Thursday, May 22, 2014

Smoking Etiquette from the Victorian Era to the Early 20th Century

If you are so unfortunate as to have contracted the low habit of smoking, be careful to practise it under certain restrictions; at least, so long as you are desirous of being “being considered fit for civilized society.

SMOKING

IF you are so unfortunate as to have contracted the low habit of smoking, be careful to practise it under certain restrictions; at least, so long as you are desirous of being “being considered fit for civilized society.

The first mark of a gentleman is a sensitive regard for the feelings of others; therefore, smoke where it is least likely to prove personally offensive by making your clothes smell; then wash your mouth, and brush your teeth. What man of delicacy could presume to address a lady with his breath smelling of onions ? Yet tobacco is .equally odious. -The tobacco smoker, in public, is the most selfish animal imaginable.  He perseveres in contaminating the pure arid fragrant air, careless whom he Annoys, and is but the fitting inmate of a tavern.

Smoking in the streets, or in a theatre is only practiced by shop-boys, pseudo-fashionables — and-the "SWELL MOB."

All songs that you may see written in praise of smoking in magazines or newspapers, or hear sung upon tne stage, are puffs, paid for by the proprietors of cigar divans and tobacco shops, to make their trade popular, — therefore, never believe nor be deluded by them.

'Chewing tobacco Is an abominable habit. One which has ascended to the better ranks in Africa from those "ancient mariners" who were the followers of the original settlers.  It is a custom, therefore, essentially vulgar — often lamented, indeed, by those unfortunate enough to practice it, who are without the strength of mind sufficient to discontinue it. The spitting consequent on chewing tobacco, has been made matter of grave comment, or of well-founded ridicule, by all foreigners who have visited the United States. It is, indeed, directly at variance with all the decencies of life. What an article is a spittoon as an appendage to a handsomely furnished drawing-room! What a nasty receptacle for a secretion entirely the result of an unnecessary practice!  Half the consumptions in America are brought on by people spitting up their lungs. Besides, how few men would like to "do the sentimental" to a lady given to "chaw"! Gentlemen, then, should reverse the case, and ask themselves whether ladies would not, at all times, give a preference to those who are not addicted to so disagreeable a practice.

In public places, too, only reflect on the offensive necessity of stepping over pools of brown spittle! or the still more disgusting task of wading through it! The first step towards becoming " gentlemen " is the abandonment of habits universally reprobated in civilized life.”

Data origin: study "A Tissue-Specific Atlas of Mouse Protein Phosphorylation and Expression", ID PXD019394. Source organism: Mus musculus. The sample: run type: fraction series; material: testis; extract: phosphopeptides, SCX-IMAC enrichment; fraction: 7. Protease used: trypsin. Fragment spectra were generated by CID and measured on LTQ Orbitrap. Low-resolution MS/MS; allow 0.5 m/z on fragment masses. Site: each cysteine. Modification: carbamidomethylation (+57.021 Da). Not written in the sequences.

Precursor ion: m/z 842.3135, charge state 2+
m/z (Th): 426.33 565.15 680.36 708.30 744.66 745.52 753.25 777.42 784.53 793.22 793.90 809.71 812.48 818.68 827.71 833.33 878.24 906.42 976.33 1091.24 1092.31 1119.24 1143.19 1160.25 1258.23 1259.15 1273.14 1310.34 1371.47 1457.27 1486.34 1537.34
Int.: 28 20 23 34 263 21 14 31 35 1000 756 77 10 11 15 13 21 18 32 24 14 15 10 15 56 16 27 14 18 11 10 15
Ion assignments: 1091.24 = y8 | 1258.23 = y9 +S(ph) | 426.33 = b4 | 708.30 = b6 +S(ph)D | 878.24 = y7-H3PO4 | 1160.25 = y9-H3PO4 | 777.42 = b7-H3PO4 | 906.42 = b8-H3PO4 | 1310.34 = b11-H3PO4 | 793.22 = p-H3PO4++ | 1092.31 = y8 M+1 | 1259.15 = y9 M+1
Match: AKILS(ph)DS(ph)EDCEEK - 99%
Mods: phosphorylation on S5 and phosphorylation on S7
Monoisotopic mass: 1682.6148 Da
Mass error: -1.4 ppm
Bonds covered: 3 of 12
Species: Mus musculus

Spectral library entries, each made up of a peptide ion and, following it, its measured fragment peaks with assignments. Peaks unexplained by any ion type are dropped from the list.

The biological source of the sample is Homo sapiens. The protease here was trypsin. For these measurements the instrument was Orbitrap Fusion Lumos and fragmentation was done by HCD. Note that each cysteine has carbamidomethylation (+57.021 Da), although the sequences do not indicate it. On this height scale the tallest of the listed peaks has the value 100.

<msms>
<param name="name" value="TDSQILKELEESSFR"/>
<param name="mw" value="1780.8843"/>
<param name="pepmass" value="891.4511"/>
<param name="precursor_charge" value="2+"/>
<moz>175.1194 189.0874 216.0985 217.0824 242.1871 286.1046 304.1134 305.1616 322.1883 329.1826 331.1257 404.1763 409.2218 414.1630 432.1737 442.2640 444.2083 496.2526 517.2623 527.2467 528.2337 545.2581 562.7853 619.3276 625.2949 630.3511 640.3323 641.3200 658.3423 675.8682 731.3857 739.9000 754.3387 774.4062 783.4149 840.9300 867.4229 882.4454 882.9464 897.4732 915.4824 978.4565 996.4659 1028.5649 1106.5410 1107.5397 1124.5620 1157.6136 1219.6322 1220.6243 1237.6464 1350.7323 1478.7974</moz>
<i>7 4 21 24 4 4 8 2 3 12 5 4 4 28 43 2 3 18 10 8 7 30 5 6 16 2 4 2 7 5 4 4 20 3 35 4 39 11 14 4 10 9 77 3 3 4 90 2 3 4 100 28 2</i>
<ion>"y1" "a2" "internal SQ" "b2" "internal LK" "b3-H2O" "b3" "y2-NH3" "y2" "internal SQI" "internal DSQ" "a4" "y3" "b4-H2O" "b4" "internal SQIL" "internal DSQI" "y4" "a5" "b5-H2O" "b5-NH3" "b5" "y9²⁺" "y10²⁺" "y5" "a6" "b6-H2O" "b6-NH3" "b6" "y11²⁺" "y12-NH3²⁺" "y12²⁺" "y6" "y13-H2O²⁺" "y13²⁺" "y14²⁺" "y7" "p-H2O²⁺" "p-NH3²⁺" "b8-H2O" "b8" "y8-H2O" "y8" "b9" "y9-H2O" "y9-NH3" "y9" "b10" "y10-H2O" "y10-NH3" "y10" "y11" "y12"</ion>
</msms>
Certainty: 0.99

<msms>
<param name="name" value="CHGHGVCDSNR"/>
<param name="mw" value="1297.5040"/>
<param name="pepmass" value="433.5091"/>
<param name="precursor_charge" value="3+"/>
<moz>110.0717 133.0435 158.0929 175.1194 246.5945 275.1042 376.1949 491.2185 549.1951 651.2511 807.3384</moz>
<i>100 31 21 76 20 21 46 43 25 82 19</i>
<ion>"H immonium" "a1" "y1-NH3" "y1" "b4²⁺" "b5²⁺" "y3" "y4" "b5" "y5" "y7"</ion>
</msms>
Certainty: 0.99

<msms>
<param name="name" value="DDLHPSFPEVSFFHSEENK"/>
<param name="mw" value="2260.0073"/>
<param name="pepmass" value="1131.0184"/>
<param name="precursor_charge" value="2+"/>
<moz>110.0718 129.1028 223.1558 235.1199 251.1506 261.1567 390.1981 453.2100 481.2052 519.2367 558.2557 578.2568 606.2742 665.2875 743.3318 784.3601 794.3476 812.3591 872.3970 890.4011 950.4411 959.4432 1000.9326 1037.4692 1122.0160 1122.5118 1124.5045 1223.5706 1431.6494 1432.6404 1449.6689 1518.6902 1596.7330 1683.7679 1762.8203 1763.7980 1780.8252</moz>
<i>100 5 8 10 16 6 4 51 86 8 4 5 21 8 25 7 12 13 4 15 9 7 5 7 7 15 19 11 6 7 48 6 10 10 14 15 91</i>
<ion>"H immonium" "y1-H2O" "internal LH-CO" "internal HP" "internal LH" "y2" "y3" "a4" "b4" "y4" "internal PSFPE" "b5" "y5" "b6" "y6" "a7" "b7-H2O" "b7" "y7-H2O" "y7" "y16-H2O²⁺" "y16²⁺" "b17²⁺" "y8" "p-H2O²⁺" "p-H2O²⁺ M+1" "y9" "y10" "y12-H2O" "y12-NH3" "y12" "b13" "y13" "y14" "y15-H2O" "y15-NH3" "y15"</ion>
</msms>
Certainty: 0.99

Never be seen in cigar divans or billiard rooms; they are frequented, at best, by an equivocal set. Nothing good can be gained there — and a man loses his respectability by being seen entering or of coming out of such places.

Those who have any brains never take snuff at all.

SNUFF


As snuff-taking is merely an idle, dirty habit, practised by stupid people in the unavailing endeavor to clear their stolid intellect, and is not a custom particularly offensive to their neighbors, it may be left to each individual taste as to whether it be continued or not. An " Elegant" cannot take much snuff without decidedly " losing caste."

" Doctor," said an old gentleman, who was an inveterate sriuff-taker, to a physician, " is it true that snuff destroys the olfactory nerves, clogs, and otherwise injures the brain ? " " It cannot be true," was the caustic reply, " since those who have any brains never take snuff at all.”  From George Rippey Stewart, 1895's, “Hints on etiquette and the usages of society with a glance at bad habits ; adapted to American society.” 

Smoking Etiquette

“In every class of life, in all professions and occupations, good manners are necessary to success. The business man has no stock-in-trade that pays him better than a good address. If the retail dealer wears his hat on his head in the presence of ladies who come to buy of him, if he does not see that the heavy door of his shop is opened and closed for them, if he seats himself in their presence, if he smokes a pipe or cigar, or has a chew of tobacco in his mouth, while talking with them, or is guilty of any of the small incivilities of life, they will not be apt to make his shop a rendezvous, no matter how attractive the goods he displays.